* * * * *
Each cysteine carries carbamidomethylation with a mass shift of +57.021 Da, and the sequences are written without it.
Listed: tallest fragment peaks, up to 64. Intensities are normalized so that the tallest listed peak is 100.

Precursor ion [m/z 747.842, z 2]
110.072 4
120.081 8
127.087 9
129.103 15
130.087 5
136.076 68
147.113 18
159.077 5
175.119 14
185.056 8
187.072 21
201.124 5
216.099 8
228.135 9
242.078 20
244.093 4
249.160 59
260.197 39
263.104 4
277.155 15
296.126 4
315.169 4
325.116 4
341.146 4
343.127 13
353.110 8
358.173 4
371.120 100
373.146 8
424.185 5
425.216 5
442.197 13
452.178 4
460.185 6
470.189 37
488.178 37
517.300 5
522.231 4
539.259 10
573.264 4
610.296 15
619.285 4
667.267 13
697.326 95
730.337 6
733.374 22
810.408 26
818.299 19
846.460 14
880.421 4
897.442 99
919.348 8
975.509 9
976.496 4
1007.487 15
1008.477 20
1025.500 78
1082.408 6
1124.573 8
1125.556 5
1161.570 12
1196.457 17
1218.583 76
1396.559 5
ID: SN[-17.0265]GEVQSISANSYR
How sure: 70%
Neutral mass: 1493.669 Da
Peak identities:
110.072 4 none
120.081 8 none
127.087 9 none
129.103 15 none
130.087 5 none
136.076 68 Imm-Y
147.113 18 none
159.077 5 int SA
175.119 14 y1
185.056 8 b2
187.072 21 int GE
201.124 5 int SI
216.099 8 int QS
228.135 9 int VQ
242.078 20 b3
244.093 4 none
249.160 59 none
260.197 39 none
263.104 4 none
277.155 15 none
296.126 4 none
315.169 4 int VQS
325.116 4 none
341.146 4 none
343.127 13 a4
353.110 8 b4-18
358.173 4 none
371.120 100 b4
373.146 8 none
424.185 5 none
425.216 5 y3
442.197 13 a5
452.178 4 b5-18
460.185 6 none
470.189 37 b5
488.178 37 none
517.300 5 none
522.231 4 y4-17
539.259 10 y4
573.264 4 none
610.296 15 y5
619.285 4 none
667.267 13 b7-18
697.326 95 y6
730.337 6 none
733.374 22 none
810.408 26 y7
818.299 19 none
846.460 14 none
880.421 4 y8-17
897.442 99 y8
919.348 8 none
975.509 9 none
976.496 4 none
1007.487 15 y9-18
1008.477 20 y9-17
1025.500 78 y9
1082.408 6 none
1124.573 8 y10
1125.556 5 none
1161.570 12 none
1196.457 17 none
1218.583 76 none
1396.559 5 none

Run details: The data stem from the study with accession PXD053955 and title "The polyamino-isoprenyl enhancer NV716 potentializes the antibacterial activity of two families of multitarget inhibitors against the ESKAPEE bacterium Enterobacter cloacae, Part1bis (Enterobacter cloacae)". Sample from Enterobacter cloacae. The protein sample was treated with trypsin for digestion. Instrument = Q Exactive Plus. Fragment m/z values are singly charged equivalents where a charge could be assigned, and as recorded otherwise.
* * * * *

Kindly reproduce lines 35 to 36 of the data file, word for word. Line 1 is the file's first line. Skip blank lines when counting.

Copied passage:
442.197 13
452.178 4